Filk Friday: Fairies Stole My Keys

Friday, April 29, 2011

I'm sure we've all had those days where something we need has come up missing. We might wonder if  a bit of mischief has waylaid our belongings. In this playful song, fairies are the ones responsible for the missing object. Fairies Stole My Keys has a bouncy beat and light hearted lyrics, which makes it fun to sing. I hope you enjoy this song from Emerald Rose as much as I do. You can find it on iTunes if you want your own copy.

The Wish Giver

Tuesday, April 26, 2011

I hope you all had a wonderful week while I was on vacation. I'll be working on catching up on my blog reading over the next few days. For a little something today, here is a book I read years ago and stumbled on again last week at Goodwill down near my mom. The Wish Giver by Bill Brittain is a quaint MG novel about wishing without considering the consequences. Set in New England, it carries the flavor of early Americana stories of strange happenings. 

It's told from the POV of Stew Meat, the owner of the Coven Tree General Store. Thaddeus Blinn promises him and the three youths willing to listen that he can grant them each any one wish for only 50 cents. They aren't sure he really can, but he suckers them into paying him. He gives them each a white card with a red spot on it. All they have to do is press their thumb on the spot and state their wish aloud. But he tells them to give it plenty of thought because he'll never be back again.

"Take great care when you wish," Blinn called after us. "For it will be granted exactly as you ask for it."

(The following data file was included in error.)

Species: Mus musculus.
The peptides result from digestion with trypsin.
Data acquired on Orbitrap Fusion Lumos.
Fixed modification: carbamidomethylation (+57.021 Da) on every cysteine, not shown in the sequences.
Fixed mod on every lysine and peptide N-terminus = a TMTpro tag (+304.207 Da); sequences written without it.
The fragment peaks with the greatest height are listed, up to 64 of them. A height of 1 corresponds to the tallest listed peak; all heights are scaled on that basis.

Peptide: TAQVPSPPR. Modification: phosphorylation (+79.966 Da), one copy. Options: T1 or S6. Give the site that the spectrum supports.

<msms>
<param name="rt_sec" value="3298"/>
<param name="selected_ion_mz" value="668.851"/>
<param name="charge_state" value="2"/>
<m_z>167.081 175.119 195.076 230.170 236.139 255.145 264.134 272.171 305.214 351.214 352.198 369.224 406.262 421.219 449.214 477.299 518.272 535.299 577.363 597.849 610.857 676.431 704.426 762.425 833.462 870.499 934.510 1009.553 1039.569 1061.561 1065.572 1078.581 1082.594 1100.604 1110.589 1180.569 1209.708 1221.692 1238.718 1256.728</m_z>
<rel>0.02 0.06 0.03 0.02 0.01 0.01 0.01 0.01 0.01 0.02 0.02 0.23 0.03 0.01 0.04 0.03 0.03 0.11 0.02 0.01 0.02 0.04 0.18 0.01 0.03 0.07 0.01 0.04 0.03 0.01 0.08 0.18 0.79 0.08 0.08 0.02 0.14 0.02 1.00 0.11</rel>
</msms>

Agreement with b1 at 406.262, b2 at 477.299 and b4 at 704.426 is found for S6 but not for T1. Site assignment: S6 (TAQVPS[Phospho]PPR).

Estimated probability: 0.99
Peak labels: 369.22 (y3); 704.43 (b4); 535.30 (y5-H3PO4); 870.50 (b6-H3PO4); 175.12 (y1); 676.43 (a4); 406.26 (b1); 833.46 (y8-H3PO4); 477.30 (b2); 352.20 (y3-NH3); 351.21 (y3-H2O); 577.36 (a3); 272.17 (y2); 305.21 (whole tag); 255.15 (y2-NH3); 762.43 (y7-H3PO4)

Though Stew Meat simply tucks his card away and laughs at himself for nearly believing the wild tale, the youngsters each find themselves willing to try out their cards. Blinn's warning was just as he said, for their wishes come true more directly than they imagined.

Be careful what you wish for.

I can see why The Wish Giver was made a Newbery Honor Book. Though some people get rather funny regarding magic in stories, I think this is well worth reading for the allegory aspect to it. Polly, Rowena, and Adam each learn something about themselves and the people around them. That's where the real story is. The wishes simply highlight each issue, and make them think more about their actions and abilities.

Did anyone else read this when they were growing up?

Filk Friday: The Duke's Eldest Daughter

Friday, April 15, 2011

I'm sure we've all heard quite a few stories where mortal-immortal relationships turn out badly. The Duke's Eldest Daughter has a different ending. Poor Jane was considered unremarkable by her own people but treasured by the elf folk. This song can be found on Freedom, Flight, and Fantasy at Firebird Arts.

I will be on vacation next week. I get to spend some time with my sister-in-law, at least one friend, and my mom. A bunch to pack into one week, especially when they aren't all in the same city, so I won't be posting while I'm gone. I might sneak in some internet time to read a few of your posts, but otherwise I'll see you all when I get back.